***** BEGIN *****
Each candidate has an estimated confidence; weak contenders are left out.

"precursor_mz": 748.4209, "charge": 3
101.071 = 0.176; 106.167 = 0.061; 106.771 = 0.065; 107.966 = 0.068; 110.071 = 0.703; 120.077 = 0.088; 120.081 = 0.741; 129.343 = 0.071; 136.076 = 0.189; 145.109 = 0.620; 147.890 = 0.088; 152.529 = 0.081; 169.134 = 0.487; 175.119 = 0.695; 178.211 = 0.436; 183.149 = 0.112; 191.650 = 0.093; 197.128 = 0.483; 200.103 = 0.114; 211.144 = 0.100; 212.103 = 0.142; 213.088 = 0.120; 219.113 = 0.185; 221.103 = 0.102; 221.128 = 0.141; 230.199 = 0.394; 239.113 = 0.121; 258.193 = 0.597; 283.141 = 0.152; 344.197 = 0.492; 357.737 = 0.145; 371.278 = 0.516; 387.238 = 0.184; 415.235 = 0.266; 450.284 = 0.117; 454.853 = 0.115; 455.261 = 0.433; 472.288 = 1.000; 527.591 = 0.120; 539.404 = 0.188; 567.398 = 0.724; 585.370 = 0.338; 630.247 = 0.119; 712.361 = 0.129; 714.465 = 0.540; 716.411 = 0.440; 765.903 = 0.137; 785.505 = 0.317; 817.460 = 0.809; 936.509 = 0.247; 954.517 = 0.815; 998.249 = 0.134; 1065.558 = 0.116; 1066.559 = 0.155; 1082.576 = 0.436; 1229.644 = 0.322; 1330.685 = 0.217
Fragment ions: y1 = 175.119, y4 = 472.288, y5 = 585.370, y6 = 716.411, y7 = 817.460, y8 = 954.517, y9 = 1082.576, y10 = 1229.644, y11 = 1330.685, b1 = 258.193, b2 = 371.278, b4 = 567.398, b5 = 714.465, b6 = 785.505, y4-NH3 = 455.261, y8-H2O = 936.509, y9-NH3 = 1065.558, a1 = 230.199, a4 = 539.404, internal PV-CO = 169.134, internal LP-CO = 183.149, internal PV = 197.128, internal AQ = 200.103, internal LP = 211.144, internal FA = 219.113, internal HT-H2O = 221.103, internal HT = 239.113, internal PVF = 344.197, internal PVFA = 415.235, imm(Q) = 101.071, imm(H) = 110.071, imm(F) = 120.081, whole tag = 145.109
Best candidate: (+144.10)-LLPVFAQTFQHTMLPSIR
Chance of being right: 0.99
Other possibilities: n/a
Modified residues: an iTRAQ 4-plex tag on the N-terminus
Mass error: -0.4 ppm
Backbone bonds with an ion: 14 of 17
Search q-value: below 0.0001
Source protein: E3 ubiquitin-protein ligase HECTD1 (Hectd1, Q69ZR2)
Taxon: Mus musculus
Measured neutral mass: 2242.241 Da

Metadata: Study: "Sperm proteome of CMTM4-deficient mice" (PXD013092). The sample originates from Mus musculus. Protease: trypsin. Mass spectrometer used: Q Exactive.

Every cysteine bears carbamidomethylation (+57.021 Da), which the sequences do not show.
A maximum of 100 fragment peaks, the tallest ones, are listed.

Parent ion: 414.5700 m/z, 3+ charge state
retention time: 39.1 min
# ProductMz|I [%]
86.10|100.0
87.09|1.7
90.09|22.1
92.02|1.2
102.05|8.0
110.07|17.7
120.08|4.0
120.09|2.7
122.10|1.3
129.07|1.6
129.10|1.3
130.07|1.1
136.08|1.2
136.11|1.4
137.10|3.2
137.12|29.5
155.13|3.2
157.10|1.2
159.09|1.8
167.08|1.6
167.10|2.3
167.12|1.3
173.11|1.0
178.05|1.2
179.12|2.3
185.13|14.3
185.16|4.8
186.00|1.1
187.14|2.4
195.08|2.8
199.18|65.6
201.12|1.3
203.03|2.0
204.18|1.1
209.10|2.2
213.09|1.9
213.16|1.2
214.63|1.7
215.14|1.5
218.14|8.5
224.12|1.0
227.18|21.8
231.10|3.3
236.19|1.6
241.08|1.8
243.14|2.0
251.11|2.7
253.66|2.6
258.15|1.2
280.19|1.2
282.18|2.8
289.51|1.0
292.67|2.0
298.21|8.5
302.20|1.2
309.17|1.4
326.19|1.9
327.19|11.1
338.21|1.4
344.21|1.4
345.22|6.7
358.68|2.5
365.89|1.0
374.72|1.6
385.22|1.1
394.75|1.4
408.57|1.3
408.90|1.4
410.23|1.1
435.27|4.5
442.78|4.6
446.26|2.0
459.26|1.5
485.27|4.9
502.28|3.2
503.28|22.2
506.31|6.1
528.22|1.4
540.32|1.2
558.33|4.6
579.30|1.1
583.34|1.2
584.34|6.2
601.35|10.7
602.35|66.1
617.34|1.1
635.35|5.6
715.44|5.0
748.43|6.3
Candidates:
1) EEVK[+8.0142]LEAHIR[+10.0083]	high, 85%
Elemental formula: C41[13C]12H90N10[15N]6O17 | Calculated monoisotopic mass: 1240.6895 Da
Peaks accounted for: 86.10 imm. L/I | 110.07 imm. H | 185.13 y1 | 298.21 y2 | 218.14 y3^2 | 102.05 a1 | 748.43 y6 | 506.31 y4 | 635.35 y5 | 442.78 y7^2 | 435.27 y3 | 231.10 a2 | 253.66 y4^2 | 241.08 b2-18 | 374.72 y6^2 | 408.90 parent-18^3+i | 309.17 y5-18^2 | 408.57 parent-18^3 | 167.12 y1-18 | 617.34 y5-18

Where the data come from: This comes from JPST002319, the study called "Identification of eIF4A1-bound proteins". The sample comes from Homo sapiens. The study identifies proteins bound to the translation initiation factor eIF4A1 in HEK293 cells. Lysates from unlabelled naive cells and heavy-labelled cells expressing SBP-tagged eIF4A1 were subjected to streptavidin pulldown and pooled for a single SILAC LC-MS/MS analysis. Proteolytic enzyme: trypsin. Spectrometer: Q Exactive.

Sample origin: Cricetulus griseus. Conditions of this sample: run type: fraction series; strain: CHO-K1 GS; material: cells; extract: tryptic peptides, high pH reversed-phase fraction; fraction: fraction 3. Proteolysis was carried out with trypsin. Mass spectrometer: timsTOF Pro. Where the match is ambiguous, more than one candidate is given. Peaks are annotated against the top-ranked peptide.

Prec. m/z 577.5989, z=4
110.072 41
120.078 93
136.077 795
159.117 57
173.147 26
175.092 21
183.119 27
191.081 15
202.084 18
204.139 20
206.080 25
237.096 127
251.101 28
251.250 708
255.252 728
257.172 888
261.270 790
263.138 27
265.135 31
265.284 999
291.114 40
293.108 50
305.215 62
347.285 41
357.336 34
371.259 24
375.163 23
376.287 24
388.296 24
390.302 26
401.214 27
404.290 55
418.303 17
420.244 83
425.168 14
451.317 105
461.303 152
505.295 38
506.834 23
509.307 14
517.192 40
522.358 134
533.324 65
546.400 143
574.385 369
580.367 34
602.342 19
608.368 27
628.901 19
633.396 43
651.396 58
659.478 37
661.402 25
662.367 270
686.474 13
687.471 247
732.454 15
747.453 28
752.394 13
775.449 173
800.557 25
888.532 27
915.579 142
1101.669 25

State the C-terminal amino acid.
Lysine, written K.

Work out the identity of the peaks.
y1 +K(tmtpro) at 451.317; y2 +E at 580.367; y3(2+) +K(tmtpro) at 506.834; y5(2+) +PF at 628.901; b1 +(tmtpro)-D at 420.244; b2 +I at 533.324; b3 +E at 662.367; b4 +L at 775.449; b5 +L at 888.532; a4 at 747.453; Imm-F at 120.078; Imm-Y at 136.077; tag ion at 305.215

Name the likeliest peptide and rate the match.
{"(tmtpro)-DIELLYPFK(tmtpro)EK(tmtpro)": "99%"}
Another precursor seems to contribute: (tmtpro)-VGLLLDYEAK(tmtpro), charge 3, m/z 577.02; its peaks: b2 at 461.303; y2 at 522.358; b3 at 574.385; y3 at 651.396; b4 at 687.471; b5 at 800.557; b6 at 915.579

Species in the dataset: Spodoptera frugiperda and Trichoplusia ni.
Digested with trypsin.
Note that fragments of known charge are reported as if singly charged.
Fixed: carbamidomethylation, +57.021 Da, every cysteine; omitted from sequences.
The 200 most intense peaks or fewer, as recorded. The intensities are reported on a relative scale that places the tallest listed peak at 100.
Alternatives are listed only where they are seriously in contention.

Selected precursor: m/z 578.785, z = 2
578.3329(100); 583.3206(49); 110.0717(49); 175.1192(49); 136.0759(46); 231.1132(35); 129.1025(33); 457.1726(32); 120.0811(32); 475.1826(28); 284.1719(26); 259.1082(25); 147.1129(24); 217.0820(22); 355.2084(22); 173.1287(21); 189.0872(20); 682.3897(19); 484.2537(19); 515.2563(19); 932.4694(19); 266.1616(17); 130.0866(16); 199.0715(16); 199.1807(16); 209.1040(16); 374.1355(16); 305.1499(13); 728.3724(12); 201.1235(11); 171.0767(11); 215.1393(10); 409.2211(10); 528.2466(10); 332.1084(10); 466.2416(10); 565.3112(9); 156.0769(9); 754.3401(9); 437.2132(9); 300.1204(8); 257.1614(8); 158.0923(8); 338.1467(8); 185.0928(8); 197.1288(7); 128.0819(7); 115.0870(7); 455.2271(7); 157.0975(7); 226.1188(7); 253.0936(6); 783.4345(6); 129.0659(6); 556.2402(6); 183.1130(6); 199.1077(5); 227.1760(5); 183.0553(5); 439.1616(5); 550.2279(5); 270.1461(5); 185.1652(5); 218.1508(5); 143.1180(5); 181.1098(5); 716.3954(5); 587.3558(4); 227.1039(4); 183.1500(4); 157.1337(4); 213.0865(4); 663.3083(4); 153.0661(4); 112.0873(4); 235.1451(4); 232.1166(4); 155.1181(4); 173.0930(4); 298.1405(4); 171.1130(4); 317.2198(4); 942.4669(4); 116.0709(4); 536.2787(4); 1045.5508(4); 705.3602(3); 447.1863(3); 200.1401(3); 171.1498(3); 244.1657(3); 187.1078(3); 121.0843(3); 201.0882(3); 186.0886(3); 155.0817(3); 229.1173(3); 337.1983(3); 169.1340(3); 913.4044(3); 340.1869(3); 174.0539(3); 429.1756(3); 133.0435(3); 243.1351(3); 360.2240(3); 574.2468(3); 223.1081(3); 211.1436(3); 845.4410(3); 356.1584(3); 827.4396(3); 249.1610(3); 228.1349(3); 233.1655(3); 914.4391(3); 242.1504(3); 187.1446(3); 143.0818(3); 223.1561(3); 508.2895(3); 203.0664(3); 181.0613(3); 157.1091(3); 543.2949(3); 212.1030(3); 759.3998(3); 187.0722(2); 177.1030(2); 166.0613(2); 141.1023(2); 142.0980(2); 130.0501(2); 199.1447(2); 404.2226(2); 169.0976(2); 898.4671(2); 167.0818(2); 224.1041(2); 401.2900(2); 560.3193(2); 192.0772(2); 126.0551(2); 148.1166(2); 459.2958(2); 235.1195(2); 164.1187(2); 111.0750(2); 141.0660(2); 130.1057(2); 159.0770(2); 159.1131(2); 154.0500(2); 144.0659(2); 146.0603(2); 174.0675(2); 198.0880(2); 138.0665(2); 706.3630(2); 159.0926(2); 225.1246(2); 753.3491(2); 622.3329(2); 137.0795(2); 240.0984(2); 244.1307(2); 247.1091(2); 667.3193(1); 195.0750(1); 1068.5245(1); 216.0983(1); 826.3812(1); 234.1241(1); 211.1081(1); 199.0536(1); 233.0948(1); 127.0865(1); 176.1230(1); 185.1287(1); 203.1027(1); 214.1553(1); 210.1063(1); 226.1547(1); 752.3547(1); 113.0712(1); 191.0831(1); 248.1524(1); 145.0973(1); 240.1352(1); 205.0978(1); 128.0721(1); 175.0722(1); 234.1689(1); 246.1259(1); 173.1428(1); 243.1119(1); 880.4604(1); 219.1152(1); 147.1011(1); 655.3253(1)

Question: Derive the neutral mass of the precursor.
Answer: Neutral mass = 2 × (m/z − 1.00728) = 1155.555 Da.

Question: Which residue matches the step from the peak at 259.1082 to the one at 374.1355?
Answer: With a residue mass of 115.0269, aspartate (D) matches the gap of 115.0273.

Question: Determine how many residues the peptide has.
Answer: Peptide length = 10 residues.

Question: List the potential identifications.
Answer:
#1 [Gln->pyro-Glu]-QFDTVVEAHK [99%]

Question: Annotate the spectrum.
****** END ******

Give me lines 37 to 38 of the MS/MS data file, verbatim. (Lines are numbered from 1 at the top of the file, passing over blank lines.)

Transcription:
155.13|3.2
157.10|1.2